Georgia has ruled out a confrontational response to Russia’s accelerating seizure of Abkhazia since April 16. Eschewing a military standoff, Tbilisi has devised a political-diplomatic response in expectation of Western support for such an approach. The European Union-Russia summit in Khanty-Mansiisk on June 26 and 27 tested the level of EU support. In the event, Russia stonewalled, and the EU did not press the issue.
Georgian President Mikheil Saakashvili had pleaded for support on June 24 and 25 in Berlin with Chancellor Angela Merkel, Minister of Foreign Affairs Frank-Walter Steinmeier, and separately with U.S. Secretary of State Condoleezza Rice, who was in Berlin at the same time (Civil Georgia, The Messenger, June 25-26). “Russia is no longer respecting agreed-upon Soviet borders,” Saakashvili noted in his June 24 lecture at the Konrad Adenauer Foundation in Berlin (DPA, June 24). Ukrainian leaders can undoubtedly reach similar conclusions from Moscow’s recent statements about the Crimea.
U.S., EU, and German leaders have urged Georgia throughout this crisis to exercise unilateral restraint. For their part, they offered implicit assurances that Russia would be asked to de-escalate militarily, accept some changes to its “peacekeeping” operation, and unblock negotiations on Abkhazia’s political status within Georgia.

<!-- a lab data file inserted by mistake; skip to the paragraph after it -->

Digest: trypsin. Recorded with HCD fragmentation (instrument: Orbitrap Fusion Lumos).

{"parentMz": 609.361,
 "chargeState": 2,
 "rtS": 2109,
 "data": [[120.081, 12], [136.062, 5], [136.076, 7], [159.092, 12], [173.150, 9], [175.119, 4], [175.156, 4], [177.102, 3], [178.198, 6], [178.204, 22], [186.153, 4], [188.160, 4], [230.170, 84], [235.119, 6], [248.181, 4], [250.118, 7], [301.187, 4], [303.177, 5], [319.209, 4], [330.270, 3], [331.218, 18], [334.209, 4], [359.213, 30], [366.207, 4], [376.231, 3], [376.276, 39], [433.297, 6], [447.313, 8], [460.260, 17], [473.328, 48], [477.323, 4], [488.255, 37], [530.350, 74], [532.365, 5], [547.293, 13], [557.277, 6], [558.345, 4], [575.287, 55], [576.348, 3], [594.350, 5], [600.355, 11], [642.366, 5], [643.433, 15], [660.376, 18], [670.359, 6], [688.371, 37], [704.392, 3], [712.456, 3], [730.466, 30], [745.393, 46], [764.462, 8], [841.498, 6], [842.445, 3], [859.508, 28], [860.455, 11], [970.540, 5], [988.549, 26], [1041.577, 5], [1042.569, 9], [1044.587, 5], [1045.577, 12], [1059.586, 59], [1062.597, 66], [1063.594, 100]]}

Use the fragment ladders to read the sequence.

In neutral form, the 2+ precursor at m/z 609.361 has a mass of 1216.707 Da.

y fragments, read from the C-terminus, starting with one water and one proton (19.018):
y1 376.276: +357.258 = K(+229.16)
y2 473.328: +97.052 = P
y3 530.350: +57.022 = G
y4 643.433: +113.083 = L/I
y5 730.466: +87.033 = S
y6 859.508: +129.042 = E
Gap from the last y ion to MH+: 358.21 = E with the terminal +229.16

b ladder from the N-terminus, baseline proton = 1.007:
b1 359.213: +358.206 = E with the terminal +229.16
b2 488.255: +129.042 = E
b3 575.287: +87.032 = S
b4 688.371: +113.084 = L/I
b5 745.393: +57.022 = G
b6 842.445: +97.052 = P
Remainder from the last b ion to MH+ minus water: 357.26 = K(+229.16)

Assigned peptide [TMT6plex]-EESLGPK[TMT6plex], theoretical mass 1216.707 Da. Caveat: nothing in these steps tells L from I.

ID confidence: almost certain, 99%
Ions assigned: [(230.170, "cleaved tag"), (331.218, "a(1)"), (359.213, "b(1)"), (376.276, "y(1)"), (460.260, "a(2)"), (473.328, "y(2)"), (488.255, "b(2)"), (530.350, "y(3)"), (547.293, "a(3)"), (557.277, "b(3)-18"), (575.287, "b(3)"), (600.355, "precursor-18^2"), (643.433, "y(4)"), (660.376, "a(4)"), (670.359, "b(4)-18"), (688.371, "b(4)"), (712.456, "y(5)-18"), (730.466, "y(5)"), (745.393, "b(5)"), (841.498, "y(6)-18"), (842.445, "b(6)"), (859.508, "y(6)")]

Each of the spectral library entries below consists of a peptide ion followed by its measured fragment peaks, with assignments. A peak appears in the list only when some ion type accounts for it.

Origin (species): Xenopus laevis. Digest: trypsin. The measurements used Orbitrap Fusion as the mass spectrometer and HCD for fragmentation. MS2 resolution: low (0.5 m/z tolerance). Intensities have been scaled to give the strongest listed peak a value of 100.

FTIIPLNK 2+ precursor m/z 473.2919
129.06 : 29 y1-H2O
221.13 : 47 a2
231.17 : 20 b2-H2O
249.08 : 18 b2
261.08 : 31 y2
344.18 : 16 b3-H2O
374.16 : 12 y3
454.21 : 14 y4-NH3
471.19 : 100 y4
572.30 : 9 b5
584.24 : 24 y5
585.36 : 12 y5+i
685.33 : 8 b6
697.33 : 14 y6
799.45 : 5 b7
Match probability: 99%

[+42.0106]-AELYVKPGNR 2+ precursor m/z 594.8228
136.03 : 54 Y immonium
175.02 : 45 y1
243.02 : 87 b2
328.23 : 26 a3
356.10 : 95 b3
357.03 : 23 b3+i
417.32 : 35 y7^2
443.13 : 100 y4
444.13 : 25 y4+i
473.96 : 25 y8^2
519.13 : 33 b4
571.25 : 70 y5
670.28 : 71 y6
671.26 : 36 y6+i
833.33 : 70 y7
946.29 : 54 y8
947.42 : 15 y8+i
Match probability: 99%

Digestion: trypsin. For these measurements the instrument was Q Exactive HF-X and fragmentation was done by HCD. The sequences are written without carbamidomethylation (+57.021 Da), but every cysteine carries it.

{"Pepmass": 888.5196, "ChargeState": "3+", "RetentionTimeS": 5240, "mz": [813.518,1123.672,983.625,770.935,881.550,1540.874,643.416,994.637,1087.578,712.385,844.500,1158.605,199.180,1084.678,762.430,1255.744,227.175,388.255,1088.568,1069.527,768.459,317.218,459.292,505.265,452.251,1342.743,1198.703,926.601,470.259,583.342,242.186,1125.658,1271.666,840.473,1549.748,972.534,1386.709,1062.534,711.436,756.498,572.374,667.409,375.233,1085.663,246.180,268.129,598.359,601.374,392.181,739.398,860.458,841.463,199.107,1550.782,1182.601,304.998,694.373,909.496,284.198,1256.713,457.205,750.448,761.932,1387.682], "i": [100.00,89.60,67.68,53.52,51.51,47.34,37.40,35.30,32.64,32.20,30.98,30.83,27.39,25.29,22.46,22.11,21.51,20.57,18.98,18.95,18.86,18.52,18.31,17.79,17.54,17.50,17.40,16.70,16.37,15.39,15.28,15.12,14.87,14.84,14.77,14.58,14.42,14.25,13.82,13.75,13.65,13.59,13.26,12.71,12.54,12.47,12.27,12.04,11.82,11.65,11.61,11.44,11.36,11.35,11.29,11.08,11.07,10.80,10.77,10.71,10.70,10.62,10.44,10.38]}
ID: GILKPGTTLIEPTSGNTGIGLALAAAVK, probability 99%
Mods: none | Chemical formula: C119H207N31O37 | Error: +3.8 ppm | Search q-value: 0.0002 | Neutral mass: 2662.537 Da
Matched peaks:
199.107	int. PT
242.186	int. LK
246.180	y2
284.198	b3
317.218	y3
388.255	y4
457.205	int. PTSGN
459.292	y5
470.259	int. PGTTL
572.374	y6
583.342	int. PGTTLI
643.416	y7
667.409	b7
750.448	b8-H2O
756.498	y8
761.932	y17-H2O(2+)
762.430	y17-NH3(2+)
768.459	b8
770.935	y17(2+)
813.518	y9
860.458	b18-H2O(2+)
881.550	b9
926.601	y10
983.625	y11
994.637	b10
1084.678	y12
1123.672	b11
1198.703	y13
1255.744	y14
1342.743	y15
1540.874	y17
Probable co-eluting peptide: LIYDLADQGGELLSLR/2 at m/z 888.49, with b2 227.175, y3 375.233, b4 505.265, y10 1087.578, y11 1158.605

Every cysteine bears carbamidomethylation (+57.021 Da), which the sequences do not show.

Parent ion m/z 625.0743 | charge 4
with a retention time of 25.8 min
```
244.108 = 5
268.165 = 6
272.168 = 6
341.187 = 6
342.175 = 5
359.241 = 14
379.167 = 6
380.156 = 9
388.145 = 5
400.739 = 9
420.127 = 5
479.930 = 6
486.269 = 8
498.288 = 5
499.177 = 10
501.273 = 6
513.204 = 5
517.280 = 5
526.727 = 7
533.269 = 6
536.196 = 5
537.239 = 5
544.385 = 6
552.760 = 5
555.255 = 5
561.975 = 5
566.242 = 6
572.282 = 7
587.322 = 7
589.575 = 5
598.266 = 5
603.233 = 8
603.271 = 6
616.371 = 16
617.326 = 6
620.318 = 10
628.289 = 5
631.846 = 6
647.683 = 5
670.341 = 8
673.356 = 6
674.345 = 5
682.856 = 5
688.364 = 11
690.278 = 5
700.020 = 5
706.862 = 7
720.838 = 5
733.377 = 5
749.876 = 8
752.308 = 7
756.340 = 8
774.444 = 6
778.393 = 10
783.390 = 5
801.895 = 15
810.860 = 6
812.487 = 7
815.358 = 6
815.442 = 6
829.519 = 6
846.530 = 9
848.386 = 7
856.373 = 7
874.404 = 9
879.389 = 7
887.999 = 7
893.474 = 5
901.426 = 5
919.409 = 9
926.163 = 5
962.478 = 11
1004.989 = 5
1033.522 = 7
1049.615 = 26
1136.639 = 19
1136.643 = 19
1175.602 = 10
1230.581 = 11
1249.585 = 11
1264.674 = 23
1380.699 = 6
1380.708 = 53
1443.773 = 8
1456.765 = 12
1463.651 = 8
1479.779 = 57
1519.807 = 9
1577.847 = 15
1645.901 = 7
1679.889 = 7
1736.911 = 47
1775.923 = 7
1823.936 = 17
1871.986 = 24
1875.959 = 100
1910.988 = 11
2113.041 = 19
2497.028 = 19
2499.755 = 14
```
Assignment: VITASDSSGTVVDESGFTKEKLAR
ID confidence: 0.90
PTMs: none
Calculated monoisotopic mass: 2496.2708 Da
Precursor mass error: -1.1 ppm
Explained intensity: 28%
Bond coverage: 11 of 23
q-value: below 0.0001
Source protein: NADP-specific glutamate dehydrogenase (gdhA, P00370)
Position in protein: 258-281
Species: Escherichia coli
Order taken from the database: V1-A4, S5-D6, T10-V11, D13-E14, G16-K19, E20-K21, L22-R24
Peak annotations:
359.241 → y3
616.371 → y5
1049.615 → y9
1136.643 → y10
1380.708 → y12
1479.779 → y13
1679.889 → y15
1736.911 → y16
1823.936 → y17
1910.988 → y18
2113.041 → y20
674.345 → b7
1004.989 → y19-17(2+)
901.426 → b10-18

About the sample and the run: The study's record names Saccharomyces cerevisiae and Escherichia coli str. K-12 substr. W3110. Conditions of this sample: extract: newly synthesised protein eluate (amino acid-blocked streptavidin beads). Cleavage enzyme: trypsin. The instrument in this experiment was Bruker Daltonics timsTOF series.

Western leaders have thus assumed a higher degree of responsibility than heretofore with regard to this conflict. That responsibility derives from their quid-pro-quo assurances to Georgia, their semiofficial intercessions with Russia, and the brazenness of Moscow’s territorial grab, potentially repeatable elsewhere unless halted here. The EU’s failure to press the issue at the Khanty-Mansiisk summit, however, by no means precludes supporting Georgia’s political-diplomatic strategy in the weeks ahead, outside the EU-Russia framework.
Georgia’s evolving strategy on Abkhazia encompasses three tracks. On the first, it seeks Western support for transforming the Russian-created peacekeeping and negotiating formats. Tbilisi calls for turning that “peacekeeping” operation into an international mission, mainly of a civilian character; and for an internationally balanced negotiating framework that would no longer depend on Russia’s “facilitator” status. By the same token, Georgia looks forward to the EU using its soft-power instruments on the ground in Abkhazia as incentives to a political settlement process.
Georgia can exercise its right to demand the termination of Russia’s illegal military presence in Abkhazia at any time. U.S. and European leaders might again discuss Abkhazia and related issues with Russia at the forthcoming G-8 summit. Russia, however, has warned many times that it would disregard any Georgian demarche on troop withdrawal. Moscow claims rights and even obligations (the wishes of the Abkhaz, protection of Russia’s citizens, a CIS mandate) to keep its “peacekeepers” in Abkhazia. Although such claims fly in the face of international law, neither Washington nor Brussels would call Russia an aggressor, even if it rejects legitimate Georgian demands to withdraw the troops.